Disorderly conduct: Second-degree misdemeanor, punishable up to 60 days in jail. Includes a brawl or fight, a breach of peace or anything that may affect someone else’s peace and quiet.

Rioting/inciting to riot: Third-degree felony, punishable up to five years in prison. This includes anyone in an unlawful assembly who starts to pull down, destroy or demolishes any house, building, store or vehicle. It also covers offenders who don’t partake in any actual destruction but encourage others to act.

Violation of an emergency management rule or order: First-degree misdemeanor, punishable up to a year imprisonment. This charge was issued last weekend when Tampa had a curfew in place. Neither Pinellas nor Hillsborough have curfews in place now.

Resisting arrest without violence: First-degree misdemeanor, punishable up to a year in prison. This includes walking or running away from a police officer at a scene.

Resisting arrest with violence: Third-degree felony, punishable up to five years in prison. This includes shoving, punching or otherwise harming a police officer while trying to avoid arrest.

Fleeing or attempting to elude: Third-degree felony, punishable up to five years in prison. Similar to resisting arrest without violence, but this requires the offender to be fleeing in a car.

Petit theft: First-degree misdemeanor, punishable up to a year in prison if the property stolen is more than $100 but less than $750. The degree of the misdemeanor also depends on prior convictions.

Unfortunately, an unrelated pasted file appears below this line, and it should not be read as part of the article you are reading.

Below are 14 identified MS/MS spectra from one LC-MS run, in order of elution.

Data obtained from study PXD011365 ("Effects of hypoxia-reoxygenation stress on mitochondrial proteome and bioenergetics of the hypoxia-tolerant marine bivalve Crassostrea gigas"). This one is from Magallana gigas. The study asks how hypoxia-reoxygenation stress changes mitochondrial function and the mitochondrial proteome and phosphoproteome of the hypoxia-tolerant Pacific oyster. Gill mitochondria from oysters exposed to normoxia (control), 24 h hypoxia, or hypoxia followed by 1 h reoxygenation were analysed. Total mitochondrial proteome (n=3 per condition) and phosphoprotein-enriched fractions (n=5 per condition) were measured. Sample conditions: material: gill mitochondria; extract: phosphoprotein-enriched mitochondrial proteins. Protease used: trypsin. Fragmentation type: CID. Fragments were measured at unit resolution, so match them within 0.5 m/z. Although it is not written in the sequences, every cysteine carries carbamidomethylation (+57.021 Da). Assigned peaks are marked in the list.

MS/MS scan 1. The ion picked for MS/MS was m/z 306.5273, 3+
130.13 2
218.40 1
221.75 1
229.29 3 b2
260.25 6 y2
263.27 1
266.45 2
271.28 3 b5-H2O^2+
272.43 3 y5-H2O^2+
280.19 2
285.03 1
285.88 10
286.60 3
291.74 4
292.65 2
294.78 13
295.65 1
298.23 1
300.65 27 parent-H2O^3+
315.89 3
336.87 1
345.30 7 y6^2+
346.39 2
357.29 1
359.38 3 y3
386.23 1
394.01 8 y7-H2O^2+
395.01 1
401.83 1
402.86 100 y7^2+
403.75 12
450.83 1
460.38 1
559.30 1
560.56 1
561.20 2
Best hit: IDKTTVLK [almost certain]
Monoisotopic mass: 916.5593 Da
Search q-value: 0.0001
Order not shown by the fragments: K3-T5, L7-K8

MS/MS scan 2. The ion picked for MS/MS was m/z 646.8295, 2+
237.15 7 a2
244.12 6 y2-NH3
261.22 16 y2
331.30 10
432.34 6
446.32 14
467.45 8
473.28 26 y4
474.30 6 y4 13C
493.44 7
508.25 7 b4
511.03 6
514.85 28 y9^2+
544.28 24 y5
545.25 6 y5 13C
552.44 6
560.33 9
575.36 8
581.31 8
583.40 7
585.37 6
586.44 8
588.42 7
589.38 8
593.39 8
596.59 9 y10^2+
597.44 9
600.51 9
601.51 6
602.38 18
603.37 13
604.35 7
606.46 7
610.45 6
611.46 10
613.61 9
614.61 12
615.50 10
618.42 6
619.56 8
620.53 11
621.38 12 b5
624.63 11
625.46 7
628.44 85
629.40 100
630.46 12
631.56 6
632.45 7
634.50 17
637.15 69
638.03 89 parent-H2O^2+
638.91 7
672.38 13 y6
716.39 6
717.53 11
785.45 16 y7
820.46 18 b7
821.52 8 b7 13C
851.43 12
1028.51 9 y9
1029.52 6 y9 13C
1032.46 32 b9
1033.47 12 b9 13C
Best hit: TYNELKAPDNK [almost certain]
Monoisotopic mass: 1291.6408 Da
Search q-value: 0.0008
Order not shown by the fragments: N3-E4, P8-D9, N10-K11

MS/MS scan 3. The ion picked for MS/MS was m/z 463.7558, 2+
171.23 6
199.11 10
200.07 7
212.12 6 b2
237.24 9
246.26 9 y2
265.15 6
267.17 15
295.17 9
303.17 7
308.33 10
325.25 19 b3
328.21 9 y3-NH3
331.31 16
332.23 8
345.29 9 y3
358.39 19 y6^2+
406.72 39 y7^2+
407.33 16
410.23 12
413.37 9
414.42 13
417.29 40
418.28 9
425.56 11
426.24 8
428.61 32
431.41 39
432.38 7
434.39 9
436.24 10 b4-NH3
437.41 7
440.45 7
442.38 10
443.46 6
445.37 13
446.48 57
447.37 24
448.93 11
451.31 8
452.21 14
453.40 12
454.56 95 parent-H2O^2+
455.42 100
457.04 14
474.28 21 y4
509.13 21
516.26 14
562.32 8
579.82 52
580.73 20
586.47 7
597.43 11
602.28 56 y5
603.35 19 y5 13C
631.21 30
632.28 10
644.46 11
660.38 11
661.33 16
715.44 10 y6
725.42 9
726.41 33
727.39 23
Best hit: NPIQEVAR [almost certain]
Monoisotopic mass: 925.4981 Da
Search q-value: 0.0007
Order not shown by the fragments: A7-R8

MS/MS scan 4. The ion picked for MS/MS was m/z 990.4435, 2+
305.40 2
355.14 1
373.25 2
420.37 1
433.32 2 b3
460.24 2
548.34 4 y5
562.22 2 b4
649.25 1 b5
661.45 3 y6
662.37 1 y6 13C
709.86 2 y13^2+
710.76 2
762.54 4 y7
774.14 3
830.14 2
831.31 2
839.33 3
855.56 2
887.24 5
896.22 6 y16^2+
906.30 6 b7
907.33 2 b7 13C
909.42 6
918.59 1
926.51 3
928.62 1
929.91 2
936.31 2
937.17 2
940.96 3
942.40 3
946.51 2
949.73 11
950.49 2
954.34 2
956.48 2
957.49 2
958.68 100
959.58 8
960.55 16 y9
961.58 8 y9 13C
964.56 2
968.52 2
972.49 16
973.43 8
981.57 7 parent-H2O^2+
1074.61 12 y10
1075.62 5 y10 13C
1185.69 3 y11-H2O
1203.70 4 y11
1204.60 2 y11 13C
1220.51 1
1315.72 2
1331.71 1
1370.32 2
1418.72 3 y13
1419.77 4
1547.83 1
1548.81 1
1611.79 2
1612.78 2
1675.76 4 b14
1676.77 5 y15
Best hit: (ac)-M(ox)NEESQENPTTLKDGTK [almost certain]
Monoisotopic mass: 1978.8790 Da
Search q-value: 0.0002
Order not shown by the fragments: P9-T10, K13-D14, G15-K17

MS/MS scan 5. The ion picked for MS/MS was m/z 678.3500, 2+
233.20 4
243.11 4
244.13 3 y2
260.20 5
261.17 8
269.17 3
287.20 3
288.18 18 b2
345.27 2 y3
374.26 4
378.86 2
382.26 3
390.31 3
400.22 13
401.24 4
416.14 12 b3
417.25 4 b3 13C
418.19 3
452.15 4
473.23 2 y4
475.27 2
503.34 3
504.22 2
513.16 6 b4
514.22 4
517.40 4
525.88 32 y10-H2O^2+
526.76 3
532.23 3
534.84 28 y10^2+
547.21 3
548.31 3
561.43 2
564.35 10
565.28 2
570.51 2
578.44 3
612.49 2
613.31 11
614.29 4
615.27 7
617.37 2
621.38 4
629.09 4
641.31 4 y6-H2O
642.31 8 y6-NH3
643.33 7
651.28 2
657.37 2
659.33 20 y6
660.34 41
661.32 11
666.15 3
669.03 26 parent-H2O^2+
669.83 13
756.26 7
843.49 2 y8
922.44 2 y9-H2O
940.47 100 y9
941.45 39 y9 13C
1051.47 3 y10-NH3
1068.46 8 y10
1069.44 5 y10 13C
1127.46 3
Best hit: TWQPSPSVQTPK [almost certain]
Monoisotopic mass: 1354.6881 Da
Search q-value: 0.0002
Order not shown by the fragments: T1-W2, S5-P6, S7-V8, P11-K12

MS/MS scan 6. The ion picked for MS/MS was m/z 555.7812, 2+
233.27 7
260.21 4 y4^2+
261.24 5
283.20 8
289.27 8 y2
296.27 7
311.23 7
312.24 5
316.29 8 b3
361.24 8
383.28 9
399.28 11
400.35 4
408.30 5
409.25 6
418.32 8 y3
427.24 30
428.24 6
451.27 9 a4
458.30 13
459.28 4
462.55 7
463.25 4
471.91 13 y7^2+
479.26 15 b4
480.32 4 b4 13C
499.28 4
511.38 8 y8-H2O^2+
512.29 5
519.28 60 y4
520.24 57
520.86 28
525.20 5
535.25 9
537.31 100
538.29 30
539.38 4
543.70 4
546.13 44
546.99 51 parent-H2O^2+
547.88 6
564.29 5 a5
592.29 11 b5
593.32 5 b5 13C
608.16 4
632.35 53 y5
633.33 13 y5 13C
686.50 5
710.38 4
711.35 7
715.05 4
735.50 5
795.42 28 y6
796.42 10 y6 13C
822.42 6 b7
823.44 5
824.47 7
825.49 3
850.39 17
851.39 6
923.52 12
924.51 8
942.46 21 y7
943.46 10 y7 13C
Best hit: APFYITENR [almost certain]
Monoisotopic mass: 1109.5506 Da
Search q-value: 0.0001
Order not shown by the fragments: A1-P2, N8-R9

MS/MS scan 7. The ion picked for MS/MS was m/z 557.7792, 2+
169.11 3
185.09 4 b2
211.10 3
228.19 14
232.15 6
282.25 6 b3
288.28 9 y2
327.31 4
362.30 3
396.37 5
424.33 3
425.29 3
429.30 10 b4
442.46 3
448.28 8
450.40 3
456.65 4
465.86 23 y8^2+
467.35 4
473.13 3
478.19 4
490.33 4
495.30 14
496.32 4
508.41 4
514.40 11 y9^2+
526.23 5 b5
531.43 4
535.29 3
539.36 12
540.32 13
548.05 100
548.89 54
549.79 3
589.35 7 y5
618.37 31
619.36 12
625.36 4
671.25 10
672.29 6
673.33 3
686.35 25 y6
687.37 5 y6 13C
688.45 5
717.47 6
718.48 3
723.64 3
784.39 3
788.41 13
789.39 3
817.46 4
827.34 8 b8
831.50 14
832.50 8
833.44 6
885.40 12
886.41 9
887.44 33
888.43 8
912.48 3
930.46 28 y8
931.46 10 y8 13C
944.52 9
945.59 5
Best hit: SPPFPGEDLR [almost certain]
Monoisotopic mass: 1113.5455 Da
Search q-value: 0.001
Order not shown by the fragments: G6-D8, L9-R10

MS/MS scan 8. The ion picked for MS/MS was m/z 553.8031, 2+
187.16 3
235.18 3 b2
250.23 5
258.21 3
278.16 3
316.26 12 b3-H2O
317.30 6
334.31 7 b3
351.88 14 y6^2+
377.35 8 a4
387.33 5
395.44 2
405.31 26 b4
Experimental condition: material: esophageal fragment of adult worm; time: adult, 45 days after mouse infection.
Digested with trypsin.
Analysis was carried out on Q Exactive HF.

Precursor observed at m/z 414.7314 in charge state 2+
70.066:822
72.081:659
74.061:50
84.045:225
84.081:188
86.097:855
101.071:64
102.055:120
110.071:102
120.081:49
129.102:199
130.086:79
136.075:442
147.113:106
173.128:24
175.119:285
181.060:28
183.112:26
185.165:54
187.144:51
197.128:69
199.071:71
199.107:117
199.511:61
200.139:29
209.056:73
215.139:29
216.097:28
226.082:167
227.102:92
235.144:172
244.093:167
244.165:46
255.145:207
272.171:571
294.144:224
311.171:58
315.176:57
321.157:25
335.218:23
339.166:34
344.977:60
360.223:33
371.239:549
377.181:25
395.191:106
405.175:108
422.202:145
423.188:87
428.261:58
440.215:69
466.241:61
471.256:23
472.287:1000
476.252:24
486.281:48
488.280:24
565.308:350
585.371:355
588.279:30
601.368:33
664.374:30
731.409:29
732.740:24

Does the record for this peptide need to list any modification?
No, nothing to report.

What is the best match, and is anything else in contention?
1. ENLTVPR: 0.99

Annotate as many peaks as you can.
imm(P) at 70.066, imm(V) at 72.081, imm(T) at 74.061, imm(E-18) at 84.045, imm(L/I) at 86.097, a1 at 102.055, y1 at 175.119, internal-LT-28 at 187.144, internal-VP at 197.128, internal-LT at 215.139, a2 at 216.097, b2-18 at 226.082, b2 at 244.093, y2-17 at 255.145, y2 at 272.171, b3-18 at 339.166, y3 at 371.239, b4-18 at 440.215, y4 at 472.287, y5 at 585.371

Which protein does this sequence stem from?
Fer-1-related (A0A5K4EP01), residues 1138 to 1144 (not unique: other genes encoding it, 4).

Possession of burglary tools: Third-degree felony, punishable up to five years in prison. This includes possessing any “tool, machine or implement” with the intent to commit a burglary. Attorneys said this is another example where the statute is vague and can include such common items as gloves, bolt cutters or a baseball bat.

Burglary of structure: Third-degree felony, punishable up to five years in prison, as long as someone isn’t in the building and the offender is not armed and does not assault anyone. Burglary involves entering a building or vehicle or stepping across property lines.

Burglary of structure during emergency: This becomes a second-degree felony, punishable up to 15 years in prison, if the burglary is conducted during a state of emergency, curfew, power outage or state of unrest.

Aggravated battery: Second-degree felony, punishable up to 15 years in prison. This includes fights and violence that intentionally cause great bodily harm or permanent disability or disfigurement.